Brenton Investment Corp. is set to build a new prototype design as it sets its sights on growth through new builds.
By Erin Rigik, Associate Editor.
With 11 years under its belt and 13 successful convenience stores throughout southern Louisiana, Brenton Investment Corp. is ready to grow its fleet of Hit-n-Run Food Stores beginning with a bigger, better prototype store set to debut in 2012.
But Hit-n-Run isn’t stopping there. In conjunction with the new look, the chain is turning its attention to expanding its proprietary deli program with an improved menu and is adding more QSR co-branded locations to meet customer demand for on-the-go foods.
Brenton Investment Corp. got its start in 2000, when founder Brent Mouton, a veteran of the c-store industry since 1986, decided to venture out on his own. He began Hit-n-Run with just one store in Louisiana and grew the company steadily through acquisitions over the next 11 years. Today, all 13 stores are anchored by either Chevron or Shell gasolines in the forecourt. Most already offer foodservice—either via the proprietary deli brand or QSR partner—and the stores that don’t yet have a foodservice program, soon will.
“Today we are focused on customer service, foodservice and improving inside margins,” said Mouton.
Before the year is out, Hit-n-Run is set to complete the remodel of two existing properties and will have added two new Subway restaurants for a grand total of three Subway locations. In addition to Subway, the chain leases property from a McDonald’s at one location and to a Wendy’s at another c-store site. “Foodservice is extremely important to us and we are aggressively trying to improve in this area,” Mouton noted.
A New Look
In 2012, Brenton Investment Corp. plans to debut its new prototype location, revamping an older site in Lafayette, La., through a raze and rebuild.
“We are basically taking a store built in 1987 and rebuilding it. It has been a good store, and it’s a busy store but, as you can guess, over 24 years it’s showing its age,” Mouton said.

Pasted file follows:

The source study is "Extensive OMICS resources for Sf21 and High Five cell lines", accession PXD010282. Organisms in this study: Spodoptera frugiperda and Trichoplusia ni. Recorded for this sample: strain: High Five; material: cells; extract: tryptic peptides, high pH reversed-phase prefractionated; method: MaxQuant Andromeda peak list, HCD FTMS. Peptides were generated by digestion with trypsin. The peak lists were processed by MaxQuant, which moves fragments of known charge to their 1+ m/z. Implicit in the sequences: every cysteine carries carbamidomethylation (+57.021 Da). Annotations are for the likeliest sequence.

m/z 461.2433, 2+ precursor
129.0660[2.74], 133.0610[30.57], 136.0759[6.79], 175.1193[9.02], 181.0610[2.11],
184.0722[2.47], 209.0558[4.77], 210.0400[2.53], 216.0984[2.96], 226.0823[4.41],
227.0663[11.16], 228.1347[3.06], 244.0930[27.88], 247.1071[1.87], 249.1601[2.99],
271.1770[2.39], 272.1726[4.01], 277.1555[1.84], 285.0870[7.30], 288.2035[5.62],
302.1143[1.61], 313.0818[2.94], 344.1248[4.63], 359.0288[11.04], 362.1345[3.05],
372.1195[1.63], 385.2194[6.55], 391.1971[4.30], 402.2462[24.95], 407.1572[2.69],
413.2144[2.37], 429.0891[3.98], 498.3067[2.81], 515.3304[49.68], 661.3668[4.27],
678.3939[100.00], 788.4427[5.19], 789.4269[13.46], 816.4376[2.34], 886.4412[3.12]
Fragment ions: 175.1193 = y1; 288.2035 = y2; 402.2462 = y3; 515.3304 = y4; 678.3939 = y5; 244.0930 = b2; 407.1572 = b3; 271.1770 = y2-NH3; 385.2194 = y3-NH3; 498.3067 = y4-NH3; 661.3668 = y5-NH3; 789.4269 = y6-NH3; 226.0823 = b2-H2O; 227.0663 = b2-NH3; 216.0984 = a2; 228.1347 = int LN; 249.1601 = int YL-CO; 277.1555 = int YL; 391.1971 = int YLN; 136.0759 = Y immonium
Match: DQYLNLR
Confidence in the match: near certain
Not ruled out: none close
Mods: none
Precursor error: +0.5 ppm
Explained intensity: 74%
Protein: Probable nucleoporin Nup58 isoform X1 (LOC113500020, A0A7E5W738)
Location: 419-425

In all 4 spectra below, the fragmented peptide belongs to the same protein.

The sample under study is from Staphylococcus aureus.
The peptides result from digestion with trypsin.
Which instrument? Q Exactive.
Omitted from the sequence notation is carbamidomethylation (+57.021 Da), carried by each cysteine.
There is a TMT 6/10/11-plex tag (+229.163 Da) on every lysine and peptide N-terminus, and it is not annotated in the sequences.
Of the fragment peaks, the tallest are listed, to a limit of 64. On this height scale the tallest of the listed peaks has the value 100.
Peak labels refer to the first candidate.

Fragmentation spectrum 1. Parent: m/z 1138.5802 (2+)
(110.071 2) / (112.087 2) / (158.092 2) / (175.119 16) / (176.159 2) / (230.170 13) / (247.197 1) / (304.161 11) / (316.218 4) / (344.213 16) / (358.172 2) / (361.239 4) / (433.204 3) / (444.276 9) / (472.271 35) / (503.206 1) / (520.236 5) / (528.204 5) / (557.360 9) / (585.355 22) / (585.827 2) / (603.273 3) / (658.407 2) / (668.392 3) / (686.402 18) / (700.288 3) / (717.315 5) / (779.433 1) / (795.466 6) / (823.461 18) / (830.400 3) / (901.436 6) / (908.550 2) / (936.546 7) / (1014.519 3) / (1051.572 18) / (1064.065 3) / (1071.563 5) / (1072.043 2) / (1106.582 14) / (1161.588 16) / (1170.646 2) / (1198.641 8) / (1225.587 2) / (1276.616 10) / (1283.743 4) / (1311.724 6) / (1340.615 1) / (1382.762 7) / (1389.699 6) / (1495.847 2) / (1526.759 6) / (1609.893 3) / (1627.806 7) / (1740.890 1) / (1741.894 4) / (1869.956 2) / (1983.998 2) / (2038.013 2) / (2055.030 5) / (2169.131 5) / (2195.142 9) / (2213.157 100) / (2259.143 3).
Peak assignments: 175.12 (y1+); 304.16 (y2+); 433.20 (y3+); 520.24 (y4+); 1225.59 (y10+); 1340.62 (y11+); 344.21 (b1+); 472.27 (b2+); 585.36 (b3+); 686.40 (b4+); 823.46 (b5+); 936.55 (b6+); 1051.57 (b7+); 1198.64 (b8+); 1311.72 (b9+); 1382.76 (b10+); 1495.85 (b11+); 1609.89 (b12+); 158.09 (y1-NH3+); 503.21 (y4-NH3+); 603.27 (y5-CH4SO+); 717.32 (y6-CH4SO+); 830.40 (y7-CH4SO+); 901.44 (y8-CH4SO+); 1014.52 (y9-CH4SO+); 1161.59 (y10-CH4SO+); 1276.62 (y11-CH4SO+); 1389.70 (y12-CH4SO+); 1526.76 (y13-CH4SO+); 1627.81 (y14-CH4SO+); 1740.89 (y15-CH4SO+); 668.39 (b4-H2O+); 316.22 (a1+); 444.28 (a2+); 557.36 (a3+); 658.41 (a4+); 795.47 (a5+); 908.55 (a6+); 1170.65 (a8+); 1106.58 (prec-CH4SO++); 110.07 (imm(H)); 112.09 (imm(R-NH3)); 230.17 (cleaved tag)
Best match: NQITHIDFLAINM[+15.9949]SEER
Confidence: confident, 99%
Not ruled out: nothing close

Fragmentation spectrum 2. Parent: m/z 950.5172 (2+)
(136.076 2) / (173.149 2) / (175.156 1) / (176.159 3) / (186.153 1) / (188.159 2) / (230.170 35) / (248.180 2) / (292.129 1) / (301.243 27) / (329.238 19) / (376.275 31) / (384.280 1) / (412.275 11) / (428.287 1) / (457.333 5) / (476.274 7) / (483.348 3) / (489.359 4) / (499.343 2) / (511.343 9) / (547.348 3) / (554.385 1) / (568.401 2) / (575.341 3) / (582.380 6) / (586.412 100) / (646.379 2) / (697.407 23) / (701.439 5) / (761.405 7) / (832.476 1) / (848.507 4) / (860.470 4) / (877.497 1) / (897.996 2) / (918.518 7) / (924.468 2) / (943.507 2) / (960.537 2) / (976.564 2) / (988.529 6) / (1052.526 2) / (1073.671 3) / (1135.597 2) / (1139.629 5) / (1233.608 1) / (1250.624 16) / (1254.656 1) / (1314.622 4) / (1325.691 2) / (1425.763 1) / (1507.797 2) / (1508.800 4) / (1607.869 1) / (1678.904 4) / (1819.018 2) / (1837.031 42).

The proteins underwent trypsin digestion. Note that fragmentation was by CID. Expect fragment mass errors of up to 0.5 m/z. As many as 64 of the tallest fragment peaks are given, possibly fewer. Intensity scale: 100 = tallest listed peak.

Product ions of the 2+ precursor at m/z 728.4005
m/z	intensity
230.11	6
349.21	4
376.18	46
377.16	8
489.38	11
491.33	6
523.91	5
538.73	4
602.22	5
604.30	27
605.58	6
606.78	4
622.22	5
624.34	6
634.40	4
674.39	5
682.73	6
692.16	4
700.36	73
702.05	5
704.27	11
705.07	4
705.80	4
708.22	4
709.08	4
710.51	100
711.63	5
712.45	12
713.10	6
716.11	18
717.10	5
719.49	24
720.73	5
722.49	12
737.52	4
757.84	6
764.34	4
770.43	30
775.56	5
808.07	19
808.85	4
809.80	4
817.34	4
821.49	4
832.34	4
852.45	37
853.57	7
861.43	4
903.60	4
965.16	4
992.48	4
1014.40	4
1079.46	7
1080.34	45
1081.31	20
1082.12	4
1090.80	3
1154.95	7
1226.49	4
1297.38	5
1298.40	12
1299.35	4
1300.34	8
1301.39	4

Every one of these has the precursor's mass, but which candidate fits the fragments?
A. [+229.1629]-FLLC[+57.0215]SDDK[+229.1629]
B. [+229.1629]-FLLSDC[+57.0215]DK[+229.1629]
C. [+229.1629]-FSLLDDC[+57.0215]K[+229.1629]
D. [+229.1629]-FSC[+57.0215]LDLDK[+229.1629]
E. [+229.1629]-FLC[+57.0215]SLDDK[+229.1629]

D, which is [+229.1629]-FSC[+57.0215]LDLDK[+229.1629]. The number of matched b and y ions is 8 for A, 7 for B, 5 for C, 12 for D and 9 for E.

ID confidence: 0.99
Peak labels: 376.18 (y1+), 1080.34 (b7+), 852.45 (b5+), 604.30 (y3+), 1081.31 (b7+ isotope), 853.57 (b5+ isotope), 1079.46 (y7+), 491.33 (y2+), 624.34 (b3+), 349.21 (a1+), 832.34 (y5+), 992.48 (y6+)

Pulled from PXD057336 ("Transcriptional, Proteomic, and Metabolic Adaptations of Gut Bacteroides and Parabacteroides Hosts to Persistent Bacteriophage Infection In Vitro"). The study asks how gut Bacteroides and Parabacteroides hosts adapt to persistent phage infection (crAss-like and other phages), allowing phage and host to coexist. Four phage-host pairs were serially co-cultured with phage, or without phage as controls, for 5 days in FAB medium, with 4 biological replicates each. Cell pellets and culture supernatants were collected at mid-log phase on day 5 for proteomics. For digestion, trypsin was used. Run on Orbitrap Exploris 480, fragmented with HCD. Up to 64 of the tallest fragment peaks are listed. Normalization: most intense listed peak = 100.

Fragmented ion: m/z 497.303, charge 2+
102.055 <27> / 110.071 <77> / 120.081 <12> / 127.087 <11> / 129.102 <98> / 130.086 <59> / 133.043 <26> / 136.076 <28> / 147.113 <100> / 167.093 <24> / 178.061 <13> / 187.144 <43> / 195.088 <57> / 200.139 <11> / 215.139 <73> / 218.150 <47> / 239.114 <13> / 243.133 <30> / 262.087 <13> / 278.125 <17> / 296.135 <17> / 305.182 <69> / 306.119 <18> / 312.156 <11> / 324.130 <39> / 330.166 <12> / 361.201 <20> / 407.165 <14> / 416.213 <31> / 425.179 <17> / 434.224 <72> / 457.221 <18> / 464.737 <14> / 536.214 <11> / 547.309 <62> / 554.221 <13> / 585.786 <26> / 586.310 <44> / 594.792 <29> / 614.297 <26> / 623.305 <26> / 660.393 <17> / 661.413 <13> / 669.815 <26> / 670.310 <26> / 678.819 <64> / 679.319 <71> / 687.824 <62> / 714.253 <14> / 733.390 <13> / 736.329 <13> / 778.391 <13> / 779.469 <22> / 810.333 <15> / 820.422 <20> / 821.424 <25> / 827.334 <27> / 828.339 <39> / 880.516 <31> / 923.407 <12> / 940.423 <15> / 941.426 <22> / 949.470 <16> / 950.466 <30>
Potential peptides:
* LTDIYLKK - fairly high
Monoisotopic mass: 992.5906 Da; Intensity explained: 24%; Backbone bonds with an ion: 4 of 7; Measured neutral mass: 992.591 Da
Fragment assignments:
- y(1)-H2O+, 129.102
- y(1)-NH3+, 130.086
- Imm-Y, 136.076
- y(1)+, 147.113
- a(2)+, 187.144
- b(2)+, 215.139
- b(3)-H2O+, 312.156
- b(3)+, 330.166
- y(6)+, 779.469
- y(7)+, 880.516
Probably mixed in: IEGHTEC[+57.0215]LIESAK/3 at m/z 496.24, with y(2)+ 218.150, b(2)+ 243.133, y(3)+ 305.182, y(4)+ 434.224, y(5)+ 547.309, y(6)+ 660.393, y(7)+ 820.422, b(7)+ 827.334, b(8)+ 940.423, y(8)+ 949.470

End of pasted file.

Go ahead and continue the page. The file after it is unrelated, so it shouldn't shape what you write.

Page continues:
Currently, the store measures about 2,200 square feet and has four multiple product dispensers (MPDs). During the rebuild, the store will expand by 1,500 square feet, boosting the location’s footprint to 3,700 square feet and including a total of eight MPDs.
“When you look at our stores today, our average stores size is around 2,000 square feet, and that’s not enough space to do what we need to do. Some of our bigger stores currently measure 2,500 or 2,600 square feet, but that’s still just not enough room to be competitive with areas like foodservice,” Mouton said.
During the renovations, Hit-n-Run is also turning its attention to its restrooms. “We’re going to spend more than double what we would normally spend on the restrooms at that location and go with an upscale look,” Mouton said. “People have come to expect more out of convenience stores now, so we don’t just want to meet those expectations we’d like to try to exceed them.”
A softer color scheme is also being created to replace the chain’s usual neutral off-white and beige color palate with a brighter look. “We want something pleasing to the eye,” Mouton said. “The female demographic, which is a very important part of our business—even though the bulk of our customer base is male—prefers more of a softer look. So we want to have a color scheme that won’t offend the core customer, but at the same time will present a nicer offering and a nicer overall store package so we appeal to a wider range of people.”